at 17–18, and n. 10 (dissenting opinion). The State apparently did not see fit to test these theories or probe the doctors’ accounts on cross-examination, however. And the District Court’s finding of good faith is plainly permissible on the record before us.
Finally, the Court of Appeals faulted Doe 2 for failing to apply to Minden Hospital. The record also explains that decision. Minden subjects all new appointees to “not less than” six months of “focused professional practice evaluation.” Record 9281; see also id.,
at 9252. That evaluation requires an assessment of the provider’s in-hospital work. See supra,
at 22. Doe 2 could not meet that requirement because, as we have said, Doe 2 does not do in-hospital work, and only two of his patients in the past five years have required hospitalization. App. 400. Moreover, Minden’s bylaws express a preference for applicants whom “members of the current Active Staff of the Hospital” have recommended. Id.,
at 1211. Doe 2 testified that Minden Hospital was “a smaller hospital,” “very close to the [geographic] limits,” where he “[did]n’t really know anyone.” Id.,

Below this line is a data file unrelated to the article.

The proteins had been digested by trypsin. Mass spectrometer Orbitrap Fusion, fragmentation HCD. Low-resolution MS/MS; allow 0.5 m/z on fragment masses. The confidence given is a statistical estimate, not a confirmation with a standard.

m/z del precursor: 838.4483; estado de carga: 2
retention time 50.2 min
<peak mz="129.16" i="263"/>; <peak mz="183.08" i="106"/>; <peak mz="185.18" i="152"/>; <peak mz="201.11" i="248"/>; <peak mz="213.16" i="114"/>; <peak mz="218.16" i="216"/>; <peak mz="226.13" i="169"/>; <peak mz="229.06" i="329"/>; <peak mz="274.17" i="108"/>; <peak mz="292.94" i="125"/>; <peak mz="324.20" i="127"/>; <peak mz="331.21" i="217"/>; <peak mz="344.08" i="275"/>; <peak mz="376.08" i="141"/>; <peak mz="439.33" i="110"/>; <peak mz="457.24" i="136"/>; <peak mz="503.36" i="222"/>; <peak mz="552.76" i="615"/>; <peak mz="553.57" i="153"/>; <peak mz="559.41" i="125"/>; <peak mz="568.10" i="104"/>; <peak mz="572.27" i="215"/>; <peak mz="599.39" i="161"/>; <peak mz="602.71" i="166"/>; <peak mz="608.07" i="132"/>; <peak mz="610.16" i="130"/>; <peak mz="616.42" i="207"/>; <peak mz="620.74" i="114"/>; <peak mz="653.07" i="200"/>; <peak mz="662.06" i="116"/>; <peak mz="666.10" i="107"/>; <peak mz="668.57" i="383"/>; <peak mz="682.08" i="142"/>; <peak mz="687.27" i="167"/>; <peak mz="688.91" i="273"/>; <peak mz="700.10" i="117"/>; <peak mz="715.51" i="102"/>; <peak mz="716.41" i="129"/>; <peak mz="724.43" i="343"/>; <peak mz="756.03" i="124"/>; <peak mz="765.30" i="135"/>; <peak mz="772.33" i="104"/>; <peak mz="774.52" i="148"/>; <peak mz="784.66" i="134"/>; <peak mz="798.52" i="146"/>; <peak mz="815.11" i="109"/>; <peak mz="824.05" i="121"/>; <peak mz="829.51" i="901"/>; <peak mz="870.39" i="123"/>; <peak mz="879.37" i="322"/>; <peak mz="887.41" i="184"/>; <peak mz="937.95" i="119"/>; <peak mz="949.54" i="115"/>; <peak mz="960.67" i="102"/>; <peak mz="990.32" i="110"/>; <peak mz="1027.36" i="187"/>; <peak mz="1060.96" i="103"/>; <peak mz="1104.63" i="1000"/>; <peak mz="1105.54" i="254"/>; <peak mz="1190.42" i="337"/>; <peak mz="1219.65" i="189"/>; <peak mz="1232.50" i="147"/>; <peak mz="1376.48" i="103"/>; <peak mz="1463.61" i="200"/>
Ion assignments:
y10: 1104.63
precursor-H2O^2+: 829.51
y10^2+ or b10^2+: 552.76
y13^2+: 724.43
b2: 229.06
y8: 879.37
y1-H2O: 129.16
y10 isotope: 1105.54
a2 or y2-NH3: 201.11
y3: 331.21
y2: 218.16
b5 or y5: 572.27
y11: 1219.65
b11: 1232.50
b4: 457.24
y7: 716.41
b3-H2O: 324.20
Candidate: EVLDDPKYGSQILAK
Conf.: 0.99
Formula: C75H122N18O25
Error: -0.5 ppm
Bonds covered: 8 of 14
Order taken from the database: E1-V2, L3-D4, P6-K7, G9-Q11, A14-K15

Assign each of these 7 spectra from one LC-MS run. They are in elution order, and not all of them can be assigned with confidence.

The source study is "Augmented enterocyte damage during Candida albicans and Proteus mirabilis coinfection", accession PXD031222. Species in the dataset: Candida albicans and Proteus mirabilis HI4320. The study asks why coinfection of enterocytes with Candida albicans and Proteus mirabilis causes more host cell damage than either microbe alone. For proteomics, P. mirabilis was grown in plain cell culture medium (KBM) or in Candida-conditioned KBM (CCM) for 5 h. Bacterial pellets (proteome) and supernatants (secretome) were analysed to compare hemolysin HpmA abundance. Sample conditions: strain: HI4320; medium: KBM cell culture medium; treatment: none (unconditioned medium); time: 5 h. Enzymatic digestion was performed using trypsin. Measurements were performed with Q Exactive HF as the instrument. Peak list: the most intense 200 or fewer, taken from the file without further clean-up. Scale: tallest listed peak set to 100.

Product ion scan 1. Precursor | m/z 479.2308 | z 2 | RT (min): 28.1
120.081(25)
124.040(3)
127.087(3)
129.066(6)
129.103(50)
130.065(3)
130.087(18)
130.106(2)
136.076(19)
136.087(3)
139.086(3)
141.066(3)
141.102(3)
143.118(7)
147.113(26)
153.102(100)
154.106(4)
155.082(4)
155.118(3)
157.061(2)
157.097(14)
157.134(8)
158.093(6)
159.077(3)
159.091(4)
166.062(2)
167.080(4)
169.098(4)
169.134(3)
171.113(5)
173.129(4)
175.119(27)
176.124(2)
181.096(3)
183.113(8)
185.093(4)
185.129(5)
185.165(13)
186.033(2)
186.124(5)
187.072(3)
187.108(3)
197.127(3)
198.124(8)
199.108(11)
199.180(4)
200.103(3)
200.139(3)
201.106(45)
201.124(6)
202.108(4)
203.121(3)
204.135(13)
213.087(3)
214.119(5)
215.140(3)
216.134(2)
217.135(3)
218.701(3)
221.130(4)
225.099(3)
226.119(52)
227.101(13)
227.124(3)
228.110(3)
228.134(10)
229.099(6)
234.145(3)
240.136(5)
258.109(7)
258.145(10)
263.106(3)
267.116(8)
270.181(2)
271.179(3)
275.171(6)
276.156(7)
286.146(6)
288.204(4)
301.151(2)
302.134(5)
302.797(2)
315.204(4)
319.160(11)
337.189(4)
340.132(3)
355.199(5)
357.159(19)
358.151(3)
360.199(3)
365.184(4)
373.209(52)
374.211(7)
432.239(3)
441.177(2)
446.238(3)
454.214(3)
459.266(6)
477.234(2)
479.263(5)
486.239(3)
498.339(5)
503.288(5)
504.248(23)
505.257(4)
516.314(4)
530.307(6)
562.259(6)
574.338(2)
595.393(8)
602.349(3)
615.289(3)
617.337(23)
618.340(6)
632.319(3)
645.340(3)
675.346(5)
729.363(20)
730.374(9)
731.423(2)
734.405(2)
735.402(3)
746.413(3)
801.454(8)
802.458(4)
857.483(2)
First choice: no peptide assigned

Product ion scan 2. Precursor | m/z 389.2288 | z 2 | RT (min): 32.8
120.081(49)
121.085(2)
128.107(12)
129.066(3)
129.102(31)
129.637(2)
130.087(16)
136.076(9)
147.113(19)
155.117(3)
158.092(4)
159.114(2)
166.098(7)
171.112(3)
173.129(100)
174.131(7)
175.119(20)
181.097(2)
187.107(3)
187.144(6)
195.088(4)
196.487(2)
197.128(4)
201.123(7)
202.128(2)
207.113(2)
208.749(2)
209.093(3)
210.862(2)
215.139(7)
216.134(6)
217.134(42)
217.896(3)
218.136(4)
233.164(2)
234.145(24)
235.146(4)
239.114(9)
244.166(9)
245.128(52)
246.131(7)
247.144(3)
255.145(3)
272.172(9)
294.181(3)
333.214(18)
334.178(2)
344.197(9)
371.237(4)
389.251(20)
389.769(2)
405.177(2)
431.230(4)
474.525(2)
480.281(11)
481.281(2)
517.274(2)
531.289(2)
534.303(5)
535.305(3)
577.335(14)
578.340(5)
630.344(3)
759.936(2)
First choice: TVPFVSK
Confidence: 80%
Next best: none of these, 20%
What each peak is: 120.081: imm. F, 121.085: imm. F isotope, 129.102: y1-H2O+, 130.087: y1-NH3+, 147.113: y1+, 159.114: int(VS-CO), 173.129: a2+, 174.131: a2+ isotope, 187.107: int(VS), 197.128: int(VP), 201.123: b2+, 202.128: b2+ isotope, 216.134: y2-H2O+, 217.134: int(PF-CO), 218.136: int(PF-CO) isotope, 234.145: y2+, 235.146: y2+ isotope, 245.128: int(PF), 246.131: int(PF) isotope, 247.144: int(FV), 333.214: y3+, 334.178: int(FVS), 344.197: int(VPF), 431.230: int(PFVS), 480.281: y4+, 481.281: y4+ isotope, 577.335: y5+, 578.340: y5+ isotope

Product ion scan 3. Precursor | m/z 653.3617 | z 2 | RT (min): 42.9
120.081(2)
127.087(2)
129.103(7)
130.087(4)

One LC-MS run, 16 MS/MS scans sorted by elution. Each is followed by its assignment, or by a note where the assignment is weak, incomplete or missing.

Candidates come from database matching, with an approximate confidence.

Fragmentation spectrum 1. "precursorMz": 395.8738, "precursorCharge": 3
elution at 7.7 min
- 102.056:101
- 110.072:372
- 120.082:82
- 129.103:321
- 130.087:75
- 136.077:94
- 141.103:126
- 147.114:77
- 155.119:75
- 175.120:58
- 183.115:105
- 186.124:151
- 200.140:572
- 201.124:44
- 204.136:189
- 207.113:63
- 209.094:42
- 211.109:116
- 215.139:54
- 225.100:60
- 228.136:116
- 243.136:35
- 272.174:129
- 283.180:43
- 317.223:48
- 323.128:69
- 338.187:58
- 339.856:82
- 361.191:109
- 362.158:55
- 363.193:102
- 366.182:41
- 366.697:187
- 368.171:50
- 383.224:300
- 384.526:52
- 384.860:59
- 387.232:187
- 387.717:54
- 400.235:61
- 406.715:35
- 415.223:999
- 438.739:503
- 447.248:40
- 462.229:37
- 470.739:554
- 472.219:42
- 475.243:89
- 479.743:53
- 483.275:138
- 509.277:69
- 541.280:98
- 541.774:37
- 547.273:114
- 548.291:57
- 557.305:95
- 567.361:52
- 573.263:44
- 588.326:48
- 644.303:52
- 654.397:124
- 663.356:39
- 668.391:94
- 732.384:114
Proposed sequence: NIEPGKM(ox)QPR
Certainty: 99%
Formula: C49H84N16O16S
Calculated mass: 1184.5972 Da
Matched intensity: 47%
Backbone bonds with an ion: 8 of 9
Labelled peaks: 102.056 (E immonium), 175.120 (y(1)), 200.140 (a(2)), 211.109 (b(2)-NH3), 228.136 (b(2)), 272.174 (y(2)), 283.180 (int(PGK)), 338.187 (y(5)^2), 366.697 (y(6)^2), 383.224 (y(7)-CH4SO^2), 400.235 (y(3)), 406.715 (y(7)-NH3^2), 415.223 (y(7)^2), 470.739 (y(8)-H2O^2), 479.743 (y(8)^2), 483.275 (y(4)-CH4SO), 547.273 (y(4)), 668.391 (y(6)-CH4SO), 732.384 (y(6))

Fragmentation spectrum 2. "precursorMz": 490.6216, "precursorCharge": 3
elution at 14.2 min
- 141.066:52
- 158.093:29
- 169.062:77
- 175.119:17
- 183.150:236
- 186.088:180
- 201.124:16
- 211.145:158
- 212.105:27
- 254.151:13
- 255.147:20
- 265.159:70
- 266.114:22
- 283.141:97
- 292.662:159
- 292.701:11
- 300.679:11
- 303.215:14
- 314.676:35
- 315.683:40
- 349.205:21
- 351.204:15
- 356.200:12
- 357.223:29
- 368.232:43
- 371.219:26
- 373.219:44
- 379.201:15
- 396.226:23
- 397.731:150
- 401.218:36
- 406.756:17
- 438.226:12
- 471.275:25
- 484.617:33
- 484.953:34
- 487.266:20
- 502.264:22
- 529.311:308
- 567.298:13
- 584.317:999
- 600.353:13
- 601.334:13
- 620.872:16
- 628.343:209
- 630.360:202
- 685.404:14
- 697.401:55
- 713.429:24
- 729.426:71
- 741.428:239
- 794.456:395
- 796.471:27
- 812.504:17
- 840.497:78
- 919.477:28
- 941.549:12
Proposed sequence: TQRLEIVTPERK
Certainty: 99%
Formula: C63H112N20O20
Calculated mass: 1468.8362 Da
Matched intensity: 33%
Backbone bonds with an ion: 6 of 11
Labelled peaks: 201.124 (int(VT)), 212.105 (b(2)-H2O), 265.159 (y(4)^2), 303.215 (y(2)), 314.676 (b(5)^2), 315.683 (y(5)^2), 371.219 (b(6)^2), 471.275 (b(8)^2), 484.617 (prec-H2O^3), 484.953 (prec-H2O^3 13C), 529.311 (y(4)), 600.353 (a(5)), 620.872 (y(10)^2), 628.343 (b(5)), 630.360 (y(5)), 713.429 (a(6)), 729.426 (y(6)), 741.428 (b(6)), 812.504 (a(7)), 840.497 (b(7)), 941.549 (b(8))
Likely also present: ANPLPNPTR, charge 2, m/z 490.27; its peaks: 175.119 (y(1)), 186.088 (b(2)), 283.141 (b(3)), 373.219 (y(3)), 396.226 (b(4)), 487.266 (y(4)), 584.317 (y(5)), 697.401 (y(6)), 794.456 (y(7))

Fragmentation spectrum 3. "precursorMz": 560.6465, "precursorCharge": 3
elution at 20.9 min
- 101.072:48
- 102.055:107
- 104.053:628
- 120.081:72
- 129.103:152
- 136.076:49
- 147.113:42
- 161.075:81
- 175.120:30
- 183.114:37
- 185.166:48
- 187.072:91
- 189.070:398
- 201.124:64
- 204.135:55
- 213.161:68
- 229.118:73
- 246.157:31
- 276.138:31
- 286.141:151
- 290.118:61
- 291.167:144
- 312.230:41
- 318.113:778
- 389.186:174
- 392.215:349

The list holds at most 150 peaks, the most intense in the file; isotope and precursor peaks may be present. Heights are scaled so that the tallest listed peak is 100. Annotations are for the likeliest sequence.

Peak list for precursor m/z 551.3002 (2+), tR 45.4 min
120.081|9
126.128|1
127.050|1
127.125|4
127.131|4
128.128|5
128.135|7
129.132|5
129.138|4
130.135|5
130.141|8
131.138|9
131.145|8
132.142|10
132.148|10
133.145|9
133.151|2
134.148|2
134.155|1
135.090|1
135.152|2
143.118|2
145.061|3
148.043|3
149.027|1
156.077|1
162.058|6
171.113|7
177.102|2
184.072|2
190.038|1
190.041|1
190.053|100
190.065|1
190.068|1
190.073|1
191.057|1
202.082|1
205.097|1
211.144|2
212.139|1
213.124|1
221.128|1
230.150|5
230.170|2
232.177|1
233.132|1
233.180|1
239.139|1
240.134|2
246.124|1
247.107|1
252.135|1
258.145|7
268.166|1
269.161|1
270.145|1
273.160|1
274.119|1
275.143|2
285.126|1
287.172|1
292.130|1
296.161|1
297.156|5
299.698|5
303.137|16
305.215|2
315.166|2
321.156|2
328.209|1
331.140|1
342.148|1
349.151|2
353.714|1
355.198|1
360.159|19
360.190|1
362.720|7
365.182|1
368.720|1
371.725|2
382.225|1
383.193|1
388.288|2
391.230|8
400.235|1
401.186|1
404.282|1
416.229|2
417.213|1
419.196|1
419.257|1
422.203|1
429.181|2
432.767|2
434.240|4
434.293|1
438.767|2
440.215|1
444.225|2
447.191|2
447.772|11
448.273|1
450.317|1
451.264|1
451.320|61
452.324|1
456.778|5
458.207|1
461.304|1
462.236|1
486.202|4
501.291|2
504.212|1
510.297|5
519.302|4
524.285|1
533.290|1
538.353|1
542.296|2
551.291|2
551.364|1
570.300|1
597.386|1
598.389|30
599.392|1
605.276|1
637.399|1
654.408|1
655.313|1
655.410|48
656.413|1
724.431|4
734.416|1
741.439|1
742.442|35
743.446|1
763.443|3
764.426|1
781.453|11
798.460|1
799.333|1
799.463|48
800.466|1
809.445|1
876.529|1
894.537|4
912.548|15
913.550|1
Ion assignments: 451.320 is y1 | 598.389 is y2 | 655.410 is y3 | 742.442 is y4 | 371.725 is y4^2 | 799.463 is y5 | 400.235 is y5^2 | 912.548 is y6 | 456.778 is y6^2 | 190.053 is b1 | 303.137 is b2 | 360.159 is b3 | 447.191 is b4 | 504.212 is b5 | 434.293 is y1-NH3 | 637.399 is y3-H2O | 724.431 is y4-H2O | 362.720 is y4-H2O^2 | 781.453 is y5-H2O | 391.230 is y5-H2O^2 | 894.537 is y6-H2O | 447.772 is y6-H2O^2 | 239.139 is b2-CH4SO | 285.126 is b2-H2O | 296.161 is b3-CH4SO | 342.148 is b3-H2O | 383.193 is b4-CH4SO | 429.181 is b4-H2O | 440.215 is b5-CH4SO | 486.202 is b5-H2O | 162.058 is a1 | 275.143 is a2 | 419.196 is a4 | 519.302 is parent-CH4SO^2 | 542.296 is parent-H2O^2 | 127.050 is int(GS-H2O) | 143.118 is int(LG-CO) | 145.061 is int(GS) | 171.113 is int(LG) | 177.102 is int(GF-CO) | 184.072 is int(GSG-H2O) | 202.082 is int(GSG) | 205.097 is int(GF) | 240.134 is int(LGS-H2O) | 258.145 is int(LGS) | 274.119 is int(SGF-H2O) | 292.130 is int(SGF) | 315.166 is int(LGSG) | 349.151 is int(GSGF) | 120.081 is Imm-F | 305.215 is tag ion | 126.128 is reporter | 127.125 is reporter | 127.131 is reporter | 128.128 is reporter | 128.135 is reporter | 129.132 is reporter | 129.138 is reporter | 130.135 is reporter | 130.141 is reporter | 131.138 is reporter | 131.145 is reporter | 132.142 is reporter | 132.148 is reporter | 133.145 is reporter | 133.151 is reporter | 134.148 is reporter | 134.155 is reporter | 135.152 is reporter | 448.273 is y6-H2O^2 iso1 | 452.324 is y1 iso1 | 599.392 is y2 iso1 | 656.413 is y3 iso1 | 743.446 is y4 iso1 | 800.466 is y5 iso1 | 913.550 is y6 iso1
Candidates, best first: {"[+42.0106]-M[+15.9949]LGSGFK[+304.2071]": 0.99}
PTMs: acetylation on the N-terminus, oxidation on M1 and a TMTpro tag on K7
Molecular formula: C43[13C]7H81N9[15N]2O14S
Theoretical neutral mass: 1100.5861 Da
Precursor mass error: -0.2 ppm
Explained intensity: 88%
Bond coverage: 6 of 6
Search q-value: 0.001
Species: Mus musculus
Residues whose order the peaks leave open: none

He applied to those hospitals where he believed he had the highest likelihood of success. Ibid.
Given this evidence, the Fifth Circuit was wrong to conclude that the District Court’s findings in respect to Doe 2 were “clearly erroneous.” See Anderson
, 470 U. S., at 575.
The District Court found that Doe 5 was unable to obtain admitting privileges at three hospitals in range of his Baton Rouge clinic in spite of his good-faith efforts to satisfy each hospital’s requirement that he find a covering physician. 250 F. Supp. 3d, at 76; see App. 1334–1335 (Women’s Hospital); Record 2953 (Baton Rouge General), 10659–10661 (Lane Regional). The Court of Appeals disagreed. It thought that Doe 5’s efforts reflected a “lackluster approach” because he asked only one doctor to cover him. 905 F. 3d, at 809.